The Reliability and Performance Monitor MMC

Once you launch the MMC you’ll notice on the left side is the Console Tree pane which shows you all of the loaded snap in modules for the active MMC. This is your main navigation source for all of the Microsoft Management Consoles and selections made from the tree will affect the results shown in the Result pane and the Action pane.

Generally a system designed MMC such as the Reliability and Performance Monitor will have default snap-ins preloaded but you can add to them and SAVE AS to customize what you feel you may need for a given tool.

This is done by going to the FILE menu option and choosing ADD/REMOVE SNAP-IN and then choosing any additional snap-ins that you’d prefer to add to the custom console you’re creating.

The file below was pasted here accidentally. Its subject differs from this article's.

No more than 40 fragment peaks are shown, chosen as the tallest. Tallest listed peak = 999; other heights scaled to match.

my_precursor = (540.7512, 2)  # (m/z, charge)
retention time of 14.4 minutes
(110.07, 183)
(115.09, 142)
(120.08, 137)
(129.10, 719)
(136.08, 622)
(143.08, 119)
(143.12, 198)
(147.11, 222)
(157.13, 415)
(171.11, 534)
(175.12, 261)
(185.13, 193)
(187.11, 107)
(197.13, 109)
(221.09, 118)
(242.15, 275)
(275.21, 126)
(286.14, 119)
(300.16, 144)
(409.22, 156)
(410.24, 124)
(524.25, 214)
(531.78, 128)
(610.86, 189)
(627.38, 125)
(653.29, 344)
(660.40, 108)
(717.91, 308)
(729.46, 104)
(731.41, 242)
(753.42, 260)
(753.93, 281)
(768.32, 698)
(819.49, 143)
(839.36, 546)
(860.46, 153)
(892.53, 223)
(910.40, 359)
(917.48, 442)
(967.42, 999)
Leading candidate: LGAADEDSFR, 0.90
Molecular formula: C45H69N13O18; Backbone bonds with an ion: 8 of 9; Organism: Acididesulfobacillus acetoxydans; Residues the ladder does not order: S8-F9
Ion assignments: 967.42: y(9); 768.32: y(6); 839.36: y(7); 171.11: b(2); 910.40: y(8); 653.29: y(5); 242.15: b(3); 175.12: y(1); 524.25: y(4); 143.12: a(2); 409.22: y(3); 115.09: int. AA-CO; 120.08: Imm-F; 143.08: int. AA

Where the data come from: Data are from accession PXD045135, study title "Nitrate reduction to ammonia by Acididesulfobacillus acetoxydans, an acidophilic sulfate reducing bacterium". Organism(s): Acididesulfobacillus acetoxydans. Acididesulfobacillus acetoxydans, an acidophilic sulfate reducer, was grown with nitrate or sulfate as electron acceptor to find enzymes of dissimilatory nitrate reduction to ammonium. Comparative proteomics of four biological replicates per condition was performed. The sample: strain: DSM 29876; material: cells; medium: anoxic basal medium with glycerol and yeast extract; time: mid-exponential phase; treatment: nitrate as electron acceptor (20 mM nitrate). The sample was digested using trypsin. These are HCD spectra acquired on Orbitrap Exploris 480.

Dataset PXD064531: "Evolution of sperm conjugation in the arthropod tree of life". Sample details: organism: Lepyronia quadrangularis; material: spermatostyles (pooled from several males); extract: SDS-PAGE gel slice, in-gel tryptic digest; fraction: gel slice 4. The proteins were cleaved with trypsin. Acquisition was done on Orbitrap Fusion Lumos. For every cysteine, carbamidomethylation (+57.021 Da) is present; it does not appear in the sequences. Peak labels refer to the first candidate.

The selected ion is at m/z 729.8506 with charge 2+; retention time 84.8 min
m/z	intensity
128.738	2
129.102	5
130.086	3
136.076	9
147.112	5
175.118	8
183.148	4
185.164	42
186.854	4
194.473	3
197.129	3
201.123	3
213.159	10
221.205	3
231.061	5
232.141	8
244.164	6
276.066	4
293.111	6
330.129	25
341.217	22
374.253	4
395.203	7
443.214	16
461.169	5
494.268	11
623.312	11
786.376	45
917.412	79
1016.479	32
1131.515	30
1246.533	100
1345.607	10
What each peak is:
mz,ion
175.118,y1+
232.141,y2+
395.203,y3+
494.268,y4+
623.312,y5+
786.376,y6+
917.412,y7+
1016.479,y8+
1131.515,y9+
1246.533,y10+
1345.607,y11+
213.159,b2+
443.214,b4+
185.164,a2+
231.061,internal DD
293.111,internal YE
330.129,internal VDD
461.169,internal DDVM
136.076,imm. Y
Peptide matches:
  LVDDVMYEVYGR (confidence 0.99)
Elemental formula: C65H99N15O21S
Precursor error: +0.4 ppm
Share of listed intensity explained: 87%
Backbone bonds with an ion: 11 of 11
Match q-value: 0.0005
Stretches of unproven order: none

The Result Pane in generally the center pane in the default view which provides details of the selected node from the Console Tree.

The Action Pane is the far right default view which offers the actions to take for the highlighted item in the Console Tree pane. These are the same options available to you from the ACTION menu option.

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FIGURE 2 – The Reliability and Performance Monitor MMC default display

When the Reliability and Performance Monitor MMC opens up in the default view (as shown above) it will display at the top in the graphical display the current resource overview for the system.

The CPU view will show the current percentage of total processor use and maximum use limit which is 100%. This is an overall CPU commit reading of all cores and processors available and show in a single view.